Peter Fraser believes that this sense of oneness, so characteristic of many of the new remedies, also carries within itself the seeds of its opposite: isolation, detachment and alienation.
On the basis that "A new disease may require a new remedy", the author has, in the second part of the book, trawled through dozens of new provings for evidence of post-modern feelings of 'boundary-loss' and alienation, which he believes are so characteristic of this brand new miasm. And to be fair, it is amazing how often the recent provings do indeed appear to express these themes. Take Coca Cola, for example: "I feel my heart open to encompass all humanity". (As Peter Fraser notes, this imparts an extraordinary echo of the false unity espoused by the 1970s Coca-Cola TV commercial: "I'd like to teach the world to sing".)
The second part of the book, occupying 250 pages, represents a massive task of compilation and classification, an achievement, which has been facilitated, ironically, by constant recourse to computerised word-searches, which have then been lovingly translated back into the old medium of the printed word. From a stylistic point of view, this diligent and scholarly use of proving data occasionally takes on the appearance of a series of lists - a fact that does not make for easy reading.
On the positive side, Peter Fraser's collation of proving data may serve as a valuable work of reference: - a kind of thematic repertory of the new remedies. The fact is, many of these provings may never get into print. If this is the case, this book may be elevated to the level of essential reading for the informed homeopath, due in no small measure to its excellence as a thematic catalogue.
Not all of the remedies in the book's second section are new: - a few older provings are included because they appear to bring out the 'boundary' themes very strongly. Thus we find established remedies such as Anhalonium, Anacardium and Cannabis indica. One wonders though, why certain remedies were left out. Why, for example, was Nux moschata included, and yet no mention was made of Camphor, a remedy whose nineteenth century proving could have served as a veritable soliloquy for David Bowie's mythical Major Tom, one of the more popular symbols of our age's free-floating sense of disconnection?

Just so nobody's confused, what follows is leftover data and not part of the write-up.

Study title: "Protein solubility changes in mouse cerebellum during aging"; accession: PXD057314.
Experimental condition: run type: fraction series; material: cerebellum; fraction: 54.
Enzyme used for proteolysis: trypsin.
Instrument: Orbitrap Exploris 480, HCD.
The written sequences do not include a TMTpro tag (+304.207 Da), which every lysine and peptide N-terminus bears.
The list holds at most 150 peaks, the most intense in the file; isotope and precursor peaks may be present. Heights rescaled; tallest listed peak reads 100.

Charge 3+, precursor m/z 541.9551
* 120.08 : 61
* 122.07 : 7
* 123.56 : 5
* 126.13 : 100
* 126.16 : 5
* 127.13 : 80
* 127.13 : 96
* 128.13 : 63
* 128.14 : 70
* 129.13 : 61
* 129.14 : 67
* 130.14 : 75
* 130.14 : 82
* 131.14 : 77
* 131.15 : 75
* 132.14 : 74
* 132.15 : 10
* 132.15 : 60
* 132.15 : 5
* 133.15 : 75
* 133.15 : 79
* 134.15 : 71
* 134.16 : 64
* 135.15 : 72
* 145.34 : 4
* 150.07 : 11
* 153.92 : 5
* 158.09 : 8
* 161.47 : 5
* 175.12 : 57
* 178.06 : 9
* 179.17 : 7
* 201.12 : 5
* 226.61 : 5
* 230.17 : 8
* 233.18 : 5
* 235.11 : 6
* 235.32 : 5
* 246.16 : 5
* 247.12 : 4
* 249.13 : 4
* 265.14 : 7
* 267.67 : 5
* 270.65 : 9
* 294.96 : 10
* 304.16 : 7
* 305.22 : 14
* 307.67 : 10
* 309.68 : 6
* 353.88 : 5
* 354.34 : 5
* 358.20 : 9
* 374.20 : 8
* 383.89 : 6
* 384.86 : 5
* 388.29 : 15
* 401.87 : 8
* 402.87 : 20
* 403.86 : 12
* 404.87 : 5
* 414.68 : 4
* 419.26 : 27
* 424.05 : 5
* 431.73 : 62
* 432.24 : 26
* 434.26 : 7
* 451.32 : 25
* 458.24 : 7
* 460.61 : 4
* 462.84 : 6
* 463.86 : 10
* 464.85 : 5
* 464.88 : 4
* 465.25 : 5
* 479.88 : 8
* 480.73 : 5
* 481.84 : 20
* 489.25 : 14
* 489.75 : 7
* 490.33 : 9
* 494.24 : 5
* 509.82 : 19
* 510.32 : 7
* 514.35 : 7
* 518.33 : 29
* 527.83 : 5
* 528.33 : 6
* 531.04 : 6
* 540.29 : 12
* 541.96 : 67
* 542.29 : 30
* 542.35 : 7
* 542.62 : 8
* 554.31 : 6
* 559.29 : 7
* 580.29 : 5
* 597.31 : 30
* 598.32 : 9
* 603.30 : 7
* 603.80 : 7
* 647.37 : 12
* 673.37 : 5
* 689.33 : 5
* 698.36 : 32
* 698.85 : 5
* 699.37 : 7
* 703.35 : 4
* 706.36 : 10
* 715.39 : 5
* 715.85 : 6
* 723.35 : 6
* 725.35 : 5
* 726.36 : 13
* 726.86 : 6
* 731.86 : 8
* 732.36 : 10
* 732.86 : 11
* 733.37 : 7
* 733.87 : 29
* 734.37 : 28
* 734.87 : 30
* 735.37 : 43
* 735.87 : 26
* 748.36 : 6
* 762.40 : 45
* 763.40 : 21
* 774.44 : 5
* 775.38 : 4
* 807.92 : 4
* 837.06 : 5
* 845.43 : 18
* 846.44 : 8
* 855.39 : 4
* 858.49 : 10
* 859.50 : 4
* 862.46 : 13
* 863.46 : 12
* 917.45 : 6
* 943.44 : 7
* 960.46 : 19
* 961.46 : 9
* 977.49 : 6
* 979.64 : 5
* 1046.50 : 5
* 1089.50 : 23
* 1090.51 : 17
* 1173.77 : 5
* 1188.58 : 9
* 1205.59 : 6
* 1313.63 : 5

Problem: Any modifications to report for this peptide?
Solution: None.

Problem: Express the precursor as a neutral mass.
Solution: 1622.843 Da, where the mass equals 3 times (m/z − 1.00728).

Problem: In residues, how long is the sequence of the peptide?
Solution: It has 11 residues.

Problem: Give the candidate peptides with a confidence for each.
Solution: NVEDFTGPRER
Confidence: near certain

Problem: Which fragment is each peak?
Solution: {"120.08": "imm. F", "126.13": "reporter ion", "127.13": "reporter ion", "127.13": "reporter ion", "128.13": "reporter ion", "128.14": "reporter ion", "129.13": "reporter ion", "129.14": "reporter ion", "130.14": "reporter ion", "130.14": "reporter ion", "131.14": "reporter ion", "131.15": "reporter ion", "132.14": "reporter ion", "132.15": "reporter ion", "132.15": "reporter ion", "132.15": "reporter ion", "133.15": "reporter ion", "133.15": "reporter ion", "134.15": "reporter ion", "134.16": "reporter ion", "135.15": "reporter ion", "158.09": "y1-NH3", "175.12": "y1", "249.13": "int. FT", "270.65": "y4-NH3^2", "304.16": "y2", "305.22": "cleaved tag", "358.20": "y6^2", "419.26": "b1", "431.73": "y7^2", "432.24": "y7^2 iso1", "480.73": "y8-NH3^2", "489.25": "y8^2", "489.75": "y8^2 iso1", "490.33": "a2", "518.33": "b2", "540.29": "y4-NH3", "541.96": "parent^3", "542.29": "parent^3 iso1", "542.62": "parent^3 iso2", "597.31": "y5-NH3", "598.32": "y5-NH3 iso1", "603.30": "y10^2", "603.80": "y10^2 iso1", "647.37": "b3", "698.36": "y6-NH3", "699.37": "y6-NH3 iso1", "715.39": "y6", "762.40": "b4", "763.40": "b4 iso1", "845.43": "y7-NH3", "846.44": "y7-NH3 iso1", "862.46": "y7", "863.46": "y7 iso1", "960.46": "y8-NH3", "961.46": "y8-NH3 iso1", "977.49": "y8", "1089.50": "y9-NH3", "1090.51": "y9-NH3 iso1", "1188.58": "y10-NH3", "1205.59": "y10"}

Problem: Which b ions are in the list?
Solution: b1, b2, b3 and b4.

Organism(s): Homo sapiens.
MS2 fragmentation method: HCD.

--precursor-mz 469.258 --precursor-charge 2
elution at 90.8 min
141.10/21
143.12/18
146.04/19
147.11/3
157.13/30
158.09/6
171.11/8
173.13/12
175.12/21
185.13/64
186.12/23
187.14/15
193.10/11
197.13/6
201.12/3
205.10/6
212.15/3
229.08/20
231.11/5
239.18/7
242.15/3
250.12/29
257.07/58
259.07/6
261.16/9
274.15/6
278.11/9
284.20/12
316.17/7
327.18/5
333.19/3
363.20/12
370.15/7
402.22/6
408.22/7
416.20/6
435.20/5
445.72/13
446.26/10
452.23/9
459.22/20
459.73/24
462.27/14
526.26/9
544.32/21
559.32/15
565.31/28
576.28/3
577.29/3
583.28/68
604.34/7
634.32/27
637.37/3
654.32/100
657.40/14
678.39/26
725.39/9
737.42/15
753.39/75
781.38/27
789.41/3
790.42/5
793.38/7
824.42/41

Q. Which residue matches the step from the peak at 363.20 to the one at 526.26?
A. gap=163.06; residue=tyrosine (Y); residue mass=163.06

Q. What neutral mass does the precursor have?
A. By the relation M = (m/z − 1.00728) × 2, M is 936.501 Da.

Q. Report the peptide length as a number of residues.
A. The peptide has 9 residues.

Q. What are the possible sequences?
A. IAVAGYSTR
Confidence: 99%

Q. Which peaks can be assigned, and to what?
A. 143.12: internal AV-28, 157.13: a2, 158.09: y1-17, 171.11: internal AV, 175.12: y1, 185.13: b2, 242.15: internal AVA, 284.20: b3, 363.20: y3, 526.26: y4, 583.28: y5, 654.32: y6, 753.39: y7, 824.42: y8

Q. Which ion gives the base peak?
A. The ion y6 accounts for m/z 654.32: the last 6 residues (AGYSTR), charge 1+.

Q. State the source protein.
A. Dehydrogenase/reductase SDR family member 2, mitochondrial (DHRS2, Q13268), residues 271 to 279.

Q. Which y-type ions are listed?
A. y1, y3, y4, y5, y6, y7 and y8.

Continuing the theme of selection, one wonders why some of the newer remedies are also omitted. Nuala Eising's excellent proving of Granite, for example, does not merit a mention, despite that remedy's crippling sense of isolation, whilst Ignis and Vacuum, two of her more recently proved remedies, are given fulsome coverage. This seems very odd, especially since Granite has been used curatively in the treatment of Ukrainian children damaged after the Chernobyl meltdown, thus proving itself a prime remedy for the Electronic Age.
A good book will sometimes ask more questions than it answers. The AIDS Miasm falls into that bracket. The first question that needs to be asked is: - do we really have a new miasm out there? Do we really need a new miasm? Could we not say that the idea of boundaries being destroyed is really a syphilitic process? Dissolution and destruction are essentially syphilitic, and the physical symptoms of AIDS, after all, do seem to almost mimic syphilis at times. (As if to underline this point, there is even a book by Harris Coulter with the title AIDS and Syphilis.)
The idea of escaping boundaries could also be seen as a tubercular process; the apparent liberation bestowed by electronic media is really only a form of mental travelling, after all. The tubercular miasm is all about breaking through boundaries: - it evokes a sense of dynamic optimism, consuming one with the idea that literally anything is possible. If you want to know about boundary loss, try reading Keats' Endymion, or Shelley's Ode to the West Wind. Both of these romantic poets went as far as they could, and then further, without the aid of either a laptop or a mobile.
Another weird possibility is that, at this point in our history, we may somehow be rowing upstream towards some kind of enlightened recognition of oneness, approaching the very source of psora. For is not psora, at its most simple level, a result of the rigid walls we have built around ourselves over thousands of years, walls which have served to separate us from creation, from each other, and from ourselves? Perhaps the modern phenomenon of boundary-loss indicates that we, and our world, are undergoing a truly seismic change, and that we have actually entered a New Age -a pre-psoric age - without realising it. Thus, Niro Asistent, one of the very first people diagnosed with AIDS in 1983, says of the disease:
I think it is the most powerful teacher that has ever existed on the planet".